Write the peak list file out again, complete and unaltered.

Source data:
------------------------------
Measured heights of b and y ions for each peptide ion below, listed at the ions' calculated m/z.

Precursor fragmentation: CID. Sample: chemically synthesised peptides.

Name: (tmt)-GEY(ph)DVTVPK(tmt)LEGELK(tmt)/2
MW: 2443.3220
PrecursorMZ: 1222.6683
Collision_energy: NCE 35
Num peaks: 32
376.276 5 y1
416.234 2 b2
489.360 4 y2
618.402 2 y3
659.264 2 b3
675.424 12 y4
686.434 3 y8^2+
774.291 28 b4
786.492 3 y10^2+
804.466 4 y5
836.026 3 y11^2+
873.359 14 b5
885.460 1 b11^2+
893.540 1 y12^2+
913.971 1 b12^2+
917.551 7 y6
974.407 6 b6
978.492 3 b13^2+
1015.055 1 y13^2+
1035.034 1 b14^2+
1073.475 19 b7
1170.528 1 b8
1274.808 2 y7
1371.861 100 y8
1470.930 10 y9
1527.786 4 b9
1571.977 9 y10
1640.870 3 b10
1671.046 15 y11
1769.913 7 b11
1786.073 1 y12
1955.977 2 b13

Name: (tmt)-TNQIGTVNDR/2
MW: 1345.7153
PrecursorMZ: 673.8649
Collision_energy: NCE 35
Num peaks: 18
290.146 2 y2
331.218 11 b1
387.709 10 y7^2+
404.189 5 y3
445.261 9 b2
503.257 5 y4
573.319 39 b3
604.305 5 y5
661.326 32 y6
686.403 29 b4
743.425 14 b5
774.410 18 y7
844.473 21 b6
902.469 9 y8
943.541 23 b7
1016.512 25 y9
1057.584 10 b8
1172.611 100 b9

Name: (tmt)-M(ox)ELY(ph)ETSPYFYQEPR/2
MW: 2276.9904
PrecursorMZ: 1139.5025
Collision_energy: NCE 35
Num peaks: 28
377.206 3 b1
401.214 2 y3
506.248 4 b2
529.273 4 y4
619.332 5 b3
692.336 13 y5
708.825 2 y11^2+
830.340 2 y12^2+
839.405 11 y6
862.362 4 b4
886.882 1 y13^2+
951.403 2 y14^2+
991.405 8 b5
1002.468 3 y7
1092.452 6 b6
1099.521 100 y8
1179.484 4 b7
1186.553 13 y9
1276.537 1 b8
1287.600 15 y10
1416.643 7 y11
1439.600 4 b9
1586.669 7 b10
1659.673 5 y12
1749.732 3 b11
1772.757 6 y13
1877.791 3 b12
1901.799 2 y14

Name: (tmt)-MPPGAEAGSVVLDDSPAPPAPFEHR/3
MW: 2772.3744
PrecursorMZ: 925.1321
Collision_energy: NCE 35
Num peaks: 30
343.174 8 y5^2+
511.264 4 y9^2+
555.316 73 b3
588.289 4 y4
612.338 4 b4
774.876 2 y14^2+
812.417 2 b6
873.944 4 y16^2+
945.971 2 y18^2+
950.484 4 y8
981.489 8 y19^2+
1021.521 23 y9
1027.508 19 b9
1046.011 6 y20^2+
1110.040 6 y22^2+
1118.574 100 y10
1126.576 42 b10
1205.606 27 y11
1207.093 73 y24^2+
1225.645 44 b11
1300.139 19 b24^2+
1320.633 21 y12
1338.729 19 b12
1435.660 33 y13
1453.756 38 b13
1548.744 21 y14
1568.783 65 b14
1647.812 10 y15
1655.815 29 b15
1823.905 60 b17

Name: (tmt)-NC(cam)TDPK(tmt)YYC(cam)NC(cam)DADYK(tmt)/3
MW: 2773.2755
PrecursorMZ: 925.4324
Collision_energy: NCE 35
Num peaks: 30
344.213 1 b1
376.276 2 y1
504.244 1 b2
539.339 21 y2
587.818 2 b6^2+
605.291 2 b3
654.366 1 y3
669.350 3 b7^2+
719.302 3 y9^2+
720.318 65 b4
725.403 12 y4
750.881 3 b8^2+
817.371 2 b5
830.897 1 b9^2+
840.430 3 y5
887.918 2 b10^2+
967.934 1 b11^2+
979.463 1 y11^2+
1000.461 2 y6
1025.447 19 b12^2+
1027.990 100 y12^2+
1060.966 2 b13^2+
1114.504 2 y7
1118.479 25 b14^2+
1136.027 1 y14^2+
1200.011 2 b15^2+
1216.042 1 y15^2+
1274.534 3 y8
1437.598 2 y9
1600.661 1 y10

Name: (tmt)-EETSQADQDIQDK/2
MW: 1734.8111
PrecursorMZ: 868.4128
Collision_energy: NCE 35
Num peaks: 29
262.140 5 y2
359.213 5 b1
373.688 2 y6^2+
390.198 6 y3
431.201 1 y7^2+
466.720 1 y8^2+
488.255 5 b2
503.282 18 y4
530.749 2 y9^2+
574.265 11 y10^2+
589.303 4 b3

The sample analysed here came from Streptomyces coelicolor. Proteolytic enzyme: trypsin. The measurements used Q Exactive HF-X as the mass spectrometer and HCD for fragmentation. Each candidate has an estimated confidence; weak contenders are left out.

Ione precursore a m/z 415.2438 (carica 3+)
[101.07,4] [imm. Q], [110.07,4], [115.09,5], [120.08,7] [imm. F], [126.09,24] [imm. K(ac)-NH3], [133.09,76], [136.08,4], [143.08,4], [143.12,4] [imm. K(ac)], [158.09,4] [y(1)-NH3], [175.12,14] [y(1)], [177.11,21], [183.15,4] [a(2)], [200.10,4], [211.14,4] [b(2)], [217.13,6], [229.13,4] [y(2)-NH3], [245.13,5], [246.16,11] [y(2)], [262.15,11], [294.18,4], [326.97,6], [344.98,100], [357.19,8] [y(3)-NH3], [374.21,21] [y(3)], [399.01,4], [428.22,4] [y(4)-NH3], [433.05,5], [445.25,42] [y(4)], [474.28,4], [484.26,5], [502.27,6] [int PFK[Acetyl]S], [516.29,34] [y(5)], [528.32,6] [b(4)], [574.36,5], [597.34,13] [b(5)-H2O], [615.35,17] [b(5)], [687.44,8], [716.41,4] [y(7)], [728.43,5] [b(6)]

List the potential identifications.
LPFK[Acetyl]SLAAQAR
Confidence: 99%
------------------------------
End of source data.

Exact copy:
Measured heights of b and y ions for each peptide ion below, listed at the ions' calculated m/z.

Precursor fragmentation: CID. Sample: chemically synthesised peptides.

Name: (tmt)-GEY(ph)DVTVPK(tmt)LEGELK(tmt)/2
MW: 2443.3220
PrecursorMZ: 1222.6683
Collision_energy: NCE 35
Num peaks: 32
376.276 5 y1
416.234 2 b2
489.360 4 y2
618.402 2 y3
659.264 2 b3
675.424 12 y4
686.434 3 y8^2+
774.291 28 b4
786.492 3 y10^2+
804.466 4 y5
836.026 3 y11^2+
873.359 14 b5
885.460 1 b11^2+
893.540 1 y12^2+
913.971 1 b12^2+
917.551 7 y6
974.407 6 b6
978.492 3 b13^2+
1015.055 1 y13^2+
1035.034 1 b14^2+
1073.475 19 b7
1170.528 1 b8
1274.808 2 y7
1371.861 100 y8
1470.930 10 y9
1527.786 4 b9
1571.977 9 y10
1640.870 3 b10
1671.046 15 y11
1769.913 7 b11
1786.073 1 y12
1955.977 2 b13

Name: (tmt)-TNQIGTVNDR/2
MW: 1345.7153
PrecursorMZ: 673.8649
Collision_energy: NCE 35
Num peaks: 18
290.146 2 y2
331.218 11 b1
387.709 10 y7^2+
404.189 5 y3
445.261 9 b2
503.257 5 y4
573.319 39 b3
604.305 5 y5
661.326 32 y6
686.403 29 b4
743.425 14 b5
774.410 18 y7
844.473 21 b6
902.469 9 y8
943.541 23 b7
1016.512 25 y9
1057.584 10 b8
1172.611 100 b9

Name: (tmt)-M(ox)ELY(ph)ETSPYFYQEPR/2
MW: 2276.9904
PrecursorMZ: 1139.5025
Collision_energy: NCE 35
Num peaks: 28
377.206 3 b1
401.214 2 y3
506.248 4 b2
529.273 4 y4
619.332 5 b3
692.336 13 y5
708.825 2 y11^2+
830.340 2 y12^2+
839.405 11 y6
862.362 4 b4
886.882 1 y13^2+
951.403 2 y14^2+
991.405 8 b5
1002.468 3 y7
1092.452 6 b6
1099.521 100 y8
1179.484 4 b7
1186.553 13 y9
1276.537 1 b8
1287.600 15 y10
1416.643 7 y11
1439.600 4 b9
1586.669 7 b10
1659.673 5 y12
1749.732 3 b11
1772.757 6 y13
1877.791 3 b12
1901.799 2 y14

Name: (tmt)-MPPGAEAGSVVLDDSPAPPAPFEHR/3
MW: 2772.3744
PrecursorMZ: 925.1321
Collision_energy: NCE 35
Num peaks: 30
343.174 8 y5^2+
511.264 4 y9^2+
555.316 73 b3
588.289 4 y4
612.338 4 b4
774.876 2 y14^2+
812.417 2 b6
873.944 4 y16^2+
945.971 2 y18^2+
950.484 4 y8
981.489 8 y19^2+
1021.521 23 y9
1027.508 19 b9
1046.011 6 y20^2+
1110.040 6 y22^2+
1118.574 100 y10
1126.576 42 b10
1205.606 27 y11
1207.093 73 y24^2+
1225.645 44 b11
1300.139 19 b24^2+
1320.633 21 y12
1338.729 19 b12
1435.660 33 y13
1453.756 38 b13
1548.744 21 y14
1568.783 65 b14
1647.812 10 y15
1655.815 29 b15
1823.905 60 b17

Name: (tmt)-NC(cam)TDPK(tmt)YYC(cam)NC(cam)DADYK(tmt)/3
MW: 2773.2755
PrecursorMZ: 925.4324
Collision_energy: NCE 35
Num peaks: 30
344.213 1 b1
376.276 2 y1
504.244 1 b2
539.339 21 y2
587.818 2 b6^2+
605.291 2 b3
654.366 1 y3
669.350 3 b7^2+
719.302 3 y9^2+
720.318 65 b4
725.403 12 y4
750.881 3 b8^2+
817.371 2 b5
830.897 1 b9^2+
840.430 3 y5
887.918 2 b10^2+
967.934 1 b11^2+
979.463 1 y11^2+
1000.461 2 y6
1025.447 19 b12^2+
1027.990 100 y12^2+
1060.966 2 b13^2+
1114.504 2 y7
1118.479 25 b14^2+
1136.027 1 y14^2+
1200.011 2 b15^2+
1216.042 1 y15^2+
1274.534 3 y8
1437.598 2 y9
1600.661 1 y10

Name: (tmt)-EETSQADQDIQDK/2
MW: 1734.8111
PrecursorMZ: 868.4128
Collision_energy: NCE 35
Num peaks: 29
262.140 5 y2
359.213 5 b1
373.688 2 y6^2+
390.198 6 y3
431.201 1 y7^2+
466.720 1 y8^2+
488.255 5 b2
503.282 18 y4
530.749 2 y9^2+
574.265 11 y10^2+
589.303 4 b3

The sample analysed here came from Streptomyces coelicolor. Proteolytic enzyme: trypsin. The measurements used Q Exactive HF-X as the mass spectrometer and HCD for fragmentation. Each candidate has an estimated confidence; weak contenders are left out.

Ione precursore a m/z 415.2438 (carica 3+)
[101.07,4] [imm. Q], [110.07,4], [115.09,5], [120.08,7] [imm. F], [126.09,24] [imm. K(ac)-NH3], [133.09,76], [136.08,4], [143.08,4], [143.12,4] [imm. K(ac)], [158.09,4] [y(1)-NH3], [175.12,14] [y(1)], [177.11,21], [183.15,4] [a(2)], [200.10,4], [211.14,4] [b(2)], [217.13,6], [229.13,4] [y(2)-NH3], [245.13,5], [246.16,11] [y(2)], [262.15,11], [294.18,4], [326.97,6], [344.98,100], [357.19,8] [y(3)-NH3], [374.21,21] [y(3)], [399.01,4], [428.22,4] [y(4)-NH3], [433.05,5], [445.25,42] [y(4)], [474.28,4], [484.26,5], [502.27,6] [int PFK[Acetyl]S], [516.29,34] [y(5)], [528.32,6] [b(4)], [574.36,5], [597.34,13] [b(5)-H2O], [615.35,17] [b(5)], [687.44,8], [716.41,4] [y(7)], [728.43,5] [b(6)]

List the potential identifications.
LPFK[Acetyl]SLAAQAR
Confidence: 99%